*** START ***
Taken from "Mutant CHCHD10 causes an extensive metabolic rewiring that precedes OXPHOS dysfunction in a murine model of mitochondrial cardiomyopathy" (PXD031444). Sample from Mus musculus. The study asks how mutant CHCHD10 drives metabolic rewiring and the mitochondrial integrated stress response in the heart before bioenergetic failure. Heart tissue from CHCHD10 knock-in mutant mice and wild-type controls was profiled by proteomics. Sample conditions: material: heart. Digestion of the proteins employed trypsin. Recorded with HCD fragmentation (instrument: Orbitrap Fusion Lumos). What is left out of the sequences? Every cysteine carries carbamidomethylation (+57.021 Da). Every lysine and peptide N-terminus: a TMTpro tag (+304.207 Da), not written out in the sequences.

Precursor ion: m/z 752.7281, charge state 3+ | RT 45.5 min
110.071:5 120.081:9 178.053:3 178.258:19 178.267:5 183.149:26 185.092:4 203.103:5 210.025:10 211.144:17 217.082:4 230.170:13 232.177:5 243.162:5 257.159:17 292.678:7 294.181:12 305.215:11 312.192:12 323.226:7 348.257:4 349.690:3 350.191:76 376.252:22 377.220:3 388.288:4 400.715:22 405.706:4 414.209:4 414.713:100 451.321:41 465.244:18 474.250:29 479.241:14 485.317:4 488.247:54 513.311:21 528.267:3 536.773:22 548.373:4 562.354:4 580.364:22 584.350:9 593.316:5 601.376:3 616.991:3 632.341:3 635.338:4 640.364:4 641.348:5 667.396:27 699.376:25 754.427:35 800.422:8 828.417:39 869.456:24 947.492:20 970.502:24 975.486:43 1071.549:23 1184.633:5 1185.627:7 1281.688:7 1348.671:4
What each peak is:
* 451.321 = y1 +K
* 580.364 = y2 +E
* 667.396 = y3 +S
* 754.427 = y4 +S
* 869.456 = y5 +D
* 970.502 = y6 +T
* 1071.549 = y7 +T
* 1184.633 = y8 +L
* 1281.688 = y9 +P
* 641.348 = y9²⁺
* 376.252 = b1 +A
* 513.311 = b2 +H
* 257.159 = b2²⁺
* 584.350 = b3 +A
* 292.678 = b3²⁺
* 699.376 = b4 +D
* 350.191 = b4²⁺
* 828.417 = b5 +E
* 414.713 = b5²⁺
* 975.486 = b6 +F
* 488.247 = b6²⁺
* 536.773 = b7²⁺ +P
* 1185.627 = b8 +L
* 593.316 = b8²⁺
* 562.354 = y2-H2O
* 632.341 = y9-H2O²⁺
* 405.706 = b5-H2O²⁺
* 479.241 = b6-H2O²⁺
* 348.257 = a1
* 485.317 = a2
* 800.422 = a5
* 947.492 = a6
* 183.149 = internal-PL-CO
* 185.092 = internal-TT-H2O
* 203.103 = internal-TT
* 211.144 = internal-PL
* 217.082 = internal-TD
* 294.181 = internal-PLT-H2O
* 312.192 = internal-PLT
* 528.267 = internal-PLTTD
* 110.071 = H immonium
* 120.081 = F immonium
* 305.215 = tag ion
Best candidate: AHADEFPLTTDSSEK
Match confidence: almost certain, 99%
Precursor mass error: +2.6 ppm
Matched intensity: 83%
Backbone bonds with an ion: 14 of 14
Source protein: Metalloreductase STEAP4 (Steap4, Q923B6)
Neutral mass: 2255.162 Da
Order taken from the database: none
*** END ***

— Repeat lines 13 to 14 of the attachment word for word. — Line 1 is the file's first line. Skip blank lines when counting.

* 1281.688 = y9 +P
* 641.348 = y9²⁺